Fall 2014 / Spring 2015
With an Introduction by Patti Smith
Three Rooms Press, 2014; 188 pages; $15.95.
ISBN-10: 0989512509/ISBN-13: 978-0989512503, paper
Reviewed by Diana Manister
With the publication of her new book,Tales from the Eternal Café, Janet Hamill achieves with a straightforward prose style what she has previously accomplished in poetry: a challenge to the way we habitually view reality. Her tales move along like conventional linear narratives until the reader realizes he is on a staircase in an Escher painting, navigating impossible conditions that appear in ordinary events: the artist Mark Rothko returns from the dead, for example, at a retrospective of his paintings at the Guggenheim Museum and engages the story's narrator in deep conversation. In another tale, a travel diary of a trip to Tangiers takes off on a magic carpet ride to the other side of logic.
Like Magic Realist writers, Hamill presents unlikely events as perfectly ordinary, something to be expected. In "Novalis" for instance, the lives of two men seem entangled across time and space after a magician buying props for his act at a Times Square magic shop learns of the mysterious disappearance of his friend, an illusionist known as Novalis of Coney Island, who literally vanished during a performance some months before.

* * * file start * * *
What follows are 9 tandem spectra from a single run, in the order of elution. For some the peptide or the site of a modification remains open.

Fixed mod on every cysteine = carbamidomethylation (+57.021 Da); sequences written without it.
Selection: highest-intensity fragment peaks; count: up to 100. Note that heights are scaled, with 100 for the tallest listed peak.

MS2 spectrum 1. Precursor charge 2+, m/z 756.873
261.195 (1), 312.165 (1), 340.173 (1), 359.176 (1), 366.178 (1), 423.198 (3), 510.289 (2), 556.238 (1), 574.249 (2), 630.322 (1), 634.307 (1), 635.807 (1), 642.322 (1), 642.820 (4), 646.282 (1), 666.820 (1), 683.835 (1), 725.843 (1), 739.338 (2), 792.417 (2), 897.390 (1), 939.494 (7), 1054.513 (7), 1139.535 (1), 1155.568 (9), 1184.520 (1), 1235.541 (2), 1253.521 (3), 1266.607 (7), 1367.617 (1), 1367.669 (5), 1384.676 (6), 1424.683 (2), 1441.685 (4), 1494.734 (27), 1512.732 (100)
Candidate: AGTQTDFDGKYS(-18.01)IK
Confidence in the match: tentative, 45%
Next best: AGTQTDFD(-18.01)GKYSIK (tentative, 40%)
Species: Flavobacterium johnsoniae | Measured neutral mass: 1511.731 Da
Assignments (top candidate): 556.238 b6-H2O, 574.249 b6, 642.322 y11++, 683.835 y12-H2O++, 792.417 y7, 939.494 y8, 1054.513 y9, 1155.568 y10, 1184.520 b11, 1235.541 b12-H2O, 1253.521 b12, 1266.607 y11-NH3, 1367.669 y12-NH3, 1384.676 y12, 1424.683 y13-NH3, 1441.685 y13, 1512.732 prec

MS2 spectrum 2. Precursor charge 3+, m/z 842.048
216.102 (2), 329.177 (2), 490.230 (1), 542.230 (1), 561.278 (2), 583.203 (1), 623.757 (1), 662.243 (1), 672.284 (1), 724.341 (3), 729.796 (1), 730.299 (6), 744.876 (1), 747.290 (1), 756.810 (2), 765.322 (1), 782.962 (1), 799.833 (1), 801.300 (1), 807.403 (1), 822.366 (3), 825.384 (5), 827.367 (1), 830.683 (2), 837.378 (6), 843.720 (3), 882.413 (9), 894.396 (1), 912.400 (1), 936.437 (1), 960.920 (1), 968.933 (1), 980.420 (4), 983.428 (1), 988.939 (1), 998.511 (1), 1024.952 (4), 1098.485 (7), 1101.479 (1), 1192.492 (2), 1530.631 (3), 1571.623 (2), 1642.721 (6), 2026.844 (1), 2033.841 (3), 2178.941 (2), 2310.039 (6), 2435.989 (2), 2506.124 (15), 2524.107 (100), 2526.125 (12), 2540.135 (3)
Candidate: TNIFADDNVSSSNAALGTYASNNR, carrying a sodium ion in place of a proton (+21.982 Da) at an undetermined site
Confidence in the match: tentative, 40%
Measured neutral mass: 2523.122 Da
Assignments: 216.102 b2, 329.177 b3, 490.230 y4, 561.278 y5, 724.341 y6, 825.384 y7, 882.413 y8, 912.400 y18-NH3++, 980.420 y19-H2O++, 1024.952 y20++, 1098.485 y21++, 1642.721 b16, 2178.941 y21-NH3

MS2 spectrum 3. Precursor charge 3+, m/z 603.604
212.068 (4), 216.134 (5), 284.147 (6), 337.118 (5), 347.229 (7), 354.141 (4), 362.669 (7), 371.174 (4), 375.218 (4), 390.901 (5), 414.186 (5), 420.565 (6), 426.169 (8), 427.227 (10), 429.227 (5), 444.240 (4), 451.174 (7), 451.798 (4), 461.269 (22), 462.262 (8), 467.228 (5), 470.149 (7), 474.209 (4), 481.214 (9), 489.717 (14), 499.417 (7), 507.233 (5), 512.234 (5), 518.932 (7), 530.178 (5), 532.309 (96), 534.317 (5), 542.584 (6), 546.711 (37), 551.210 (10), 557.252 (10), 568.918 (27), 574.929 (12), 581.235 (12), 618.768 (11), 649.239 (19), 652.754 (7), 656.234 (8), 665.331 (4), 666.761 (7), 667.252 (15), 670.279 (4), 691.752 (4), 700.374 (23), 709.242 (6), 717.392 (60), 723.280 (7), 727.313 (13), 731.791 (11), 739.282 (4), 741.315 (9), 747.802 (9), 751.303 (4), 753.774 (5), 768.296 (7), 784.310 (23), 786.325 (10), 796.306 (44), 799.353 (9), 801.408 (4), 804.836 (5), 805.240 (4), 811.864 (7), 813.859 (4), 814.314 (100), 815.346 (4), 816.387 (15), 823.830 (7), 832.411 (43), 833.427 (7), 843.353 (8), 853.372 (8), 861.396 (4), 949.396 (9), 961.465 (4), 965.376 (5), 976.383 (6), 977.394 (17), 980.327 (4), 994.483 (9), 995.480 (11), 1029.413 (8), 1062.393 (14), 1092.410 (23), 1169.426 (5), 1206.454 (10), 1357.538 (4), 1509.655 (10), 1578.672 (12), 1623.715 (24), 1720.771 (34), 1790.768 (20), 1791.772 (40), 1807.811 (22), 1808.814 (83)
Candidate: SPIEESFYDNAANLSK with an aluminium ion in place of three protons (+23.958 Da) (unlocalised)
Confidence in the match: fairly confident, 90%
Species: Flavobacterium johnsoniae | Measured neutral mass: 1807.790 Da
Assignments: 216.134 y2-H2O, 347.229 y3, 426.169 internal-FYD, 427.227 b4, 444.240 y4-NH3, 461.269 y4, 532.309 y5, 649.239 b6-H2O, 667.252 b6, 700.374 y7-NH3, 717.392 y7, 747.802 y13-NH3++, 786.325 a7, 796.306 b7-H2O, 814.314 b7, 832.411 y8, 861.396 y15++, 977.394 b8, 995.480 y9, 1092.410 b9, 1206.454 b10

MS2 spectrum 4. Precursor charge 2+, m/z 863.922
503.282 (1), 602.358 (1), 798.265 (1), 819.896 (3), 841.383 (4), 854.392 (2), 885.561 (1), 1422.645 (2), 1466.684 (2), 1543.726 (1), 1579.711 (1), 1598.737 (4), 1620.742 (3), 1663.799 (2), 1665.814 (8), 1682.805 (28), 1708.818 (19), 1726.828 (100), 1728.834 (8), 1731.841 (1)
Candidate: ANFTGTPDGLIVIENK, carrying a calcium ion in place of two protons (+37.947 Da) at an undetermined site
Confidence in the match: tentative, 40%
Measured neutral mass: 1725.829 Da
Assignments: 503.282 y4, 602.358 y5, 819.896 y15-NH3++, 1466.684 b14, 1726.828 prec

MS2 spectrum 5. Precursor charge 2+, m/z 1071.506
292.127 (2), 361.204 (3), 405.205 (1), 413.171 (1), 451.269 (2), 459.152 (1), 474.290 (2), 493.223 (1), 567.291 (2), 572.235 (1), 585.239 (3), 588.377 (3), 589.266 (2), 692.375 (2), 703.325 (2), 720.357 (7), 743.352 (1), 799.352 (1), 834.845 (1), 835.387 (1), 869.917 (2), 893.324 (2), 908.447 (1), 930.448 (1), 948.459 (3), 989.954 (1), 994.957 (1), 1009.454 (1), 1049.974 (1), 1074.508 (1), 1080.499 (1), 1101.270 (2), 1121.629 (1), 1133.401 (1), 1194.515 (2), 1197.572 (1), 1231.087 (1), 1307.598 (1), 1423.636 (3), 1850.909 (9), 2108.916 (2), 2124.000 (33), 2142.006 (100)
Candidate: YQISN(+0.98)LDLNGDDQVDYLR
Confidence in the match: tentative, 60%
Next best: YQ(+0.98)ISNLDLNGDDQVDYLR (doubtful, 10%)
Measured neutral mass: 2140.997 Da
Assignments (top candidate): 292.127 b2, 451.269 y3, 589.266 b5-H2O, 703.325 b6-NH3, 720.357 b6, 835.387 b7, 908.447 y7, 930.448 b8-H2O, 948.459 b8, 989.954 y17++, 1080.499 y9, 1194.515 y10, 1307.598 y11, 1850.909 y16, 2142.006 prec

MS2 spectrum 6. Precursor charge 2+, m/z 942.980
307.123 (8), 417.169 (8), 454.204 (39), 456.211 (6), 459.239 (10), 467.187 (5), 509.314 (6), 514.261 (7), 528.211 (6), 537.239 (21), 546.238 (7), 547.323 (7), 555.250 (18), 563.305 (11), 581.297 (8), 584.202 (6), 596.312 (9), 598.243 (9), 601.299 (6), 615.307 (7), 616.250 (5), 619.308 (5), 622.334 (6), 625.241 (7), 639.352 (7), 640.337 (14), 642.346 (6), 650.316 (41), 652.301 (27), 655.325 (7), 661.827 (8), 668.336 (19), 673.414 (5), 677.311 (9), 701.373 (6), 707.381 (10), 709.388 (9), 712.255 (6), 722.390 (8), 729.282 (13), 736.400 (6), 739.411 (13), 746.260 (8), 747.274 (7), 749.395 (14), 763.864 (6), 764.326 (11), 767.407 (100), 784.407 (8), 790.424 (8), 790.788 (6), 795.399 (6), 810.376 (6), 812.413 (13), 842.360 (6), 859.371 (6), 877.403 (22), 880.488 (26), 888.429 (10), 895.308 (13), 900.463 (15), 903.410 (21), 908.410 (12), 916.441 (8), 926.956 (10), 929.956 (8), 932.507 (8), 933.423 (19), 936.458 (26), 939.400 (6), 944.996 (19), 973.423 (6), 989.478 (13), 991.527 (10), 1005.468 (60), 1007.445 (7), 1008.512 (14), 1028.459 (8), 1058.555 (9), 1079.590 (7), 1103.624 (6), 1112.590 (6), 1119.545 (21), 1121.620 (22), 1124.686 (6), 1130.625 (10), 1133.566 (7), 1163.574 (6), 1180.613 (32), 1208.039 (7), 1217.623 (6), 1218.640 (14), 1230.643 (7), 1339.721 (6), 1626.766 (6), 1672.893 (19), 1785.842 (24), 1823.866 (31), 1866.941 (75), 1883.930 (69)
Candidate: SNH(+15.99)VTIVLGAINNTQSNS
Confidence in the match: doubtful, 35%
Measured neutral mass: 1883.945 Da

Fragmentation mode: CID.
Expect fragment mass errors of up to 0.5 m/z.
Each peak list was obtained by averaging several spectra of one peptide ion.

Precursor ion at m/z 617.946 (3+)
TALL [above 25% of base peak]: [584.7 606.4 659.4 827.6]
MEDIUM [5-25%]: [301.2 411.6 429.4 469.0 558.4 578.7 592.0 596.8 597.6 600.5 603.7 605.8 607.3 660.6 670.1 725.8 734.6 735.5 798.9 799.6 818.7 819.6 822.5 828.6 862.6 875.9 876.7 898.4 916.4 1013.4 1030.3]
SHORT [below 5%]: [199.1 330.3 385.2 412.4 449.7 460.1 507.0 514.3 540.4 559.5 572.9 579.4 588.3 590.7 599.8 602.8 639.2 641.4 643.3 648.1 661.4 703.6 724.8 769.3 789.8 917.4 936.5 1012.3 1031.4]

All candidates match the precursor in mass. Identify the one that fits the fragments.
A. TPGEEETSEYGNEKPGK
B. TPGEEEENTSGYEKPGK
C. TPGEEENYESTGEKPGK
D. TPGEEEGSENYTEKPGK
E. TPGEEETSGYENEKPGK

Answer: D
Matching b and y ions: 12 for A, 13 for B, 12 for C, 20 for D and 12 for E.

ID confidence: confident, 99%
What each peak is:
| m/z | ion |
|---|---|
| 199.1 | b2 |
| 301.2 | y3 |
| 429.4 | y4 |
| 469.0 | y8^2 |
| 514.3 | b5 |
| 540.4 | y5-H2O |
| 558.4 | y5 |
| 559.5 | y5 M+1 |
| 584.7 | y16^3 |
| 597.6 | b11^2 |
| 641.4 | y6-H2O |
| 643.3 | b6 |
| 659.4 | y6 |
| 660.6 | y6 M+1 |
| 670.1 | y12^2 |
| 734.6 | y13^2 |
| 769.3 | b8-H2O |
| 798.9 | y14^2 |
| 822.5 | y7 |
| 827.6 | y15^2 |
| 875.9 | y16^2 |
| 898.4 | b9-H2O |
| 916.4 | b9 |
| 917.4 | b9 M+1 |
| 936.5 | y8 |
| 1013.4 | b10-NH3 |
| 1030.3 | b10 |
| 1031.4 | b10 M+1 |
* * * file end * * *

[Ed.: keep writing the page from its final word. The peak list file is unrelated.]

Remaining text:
As the story progresses, a series of seemingly impossible correspondences between Novalis of Coney Island and his namesake, the famed German poet Novalis, confound reason, creating an echo-chamber effect not unlike the one in Forster's >A Passage to India that so disorients Miss Quested that she cannot distinguish reality from imagination. When are two people, living in different times and places, one person? The two men in Hamill's tale share a pseudonym and eerily similar life histories: the first love of each, for instance, died before she was seventeen, causing both men to enter a dark night of the soul. Each man died around the age of 29 and they both wrote poems to the night in the same style, expressing a yearning to expire into the darkness and join their departed loves, as if two men could not only speak with one voice, but live the same life.
Readers looking for conventional plot development alone will miss the radical subtexts of these stories. Hamill's art is one of implication. Unlike narratives that establish standard chronology and resolve loose ends, her tales start in medias res, incorporate time slips, synchronicities and unsettled endings that leave a perceptive reader delightfully puzzled and, on reflection, a bit enlightened. Like Salinger and Hemingway among prose writers, she has mastered the art of meaningful omission.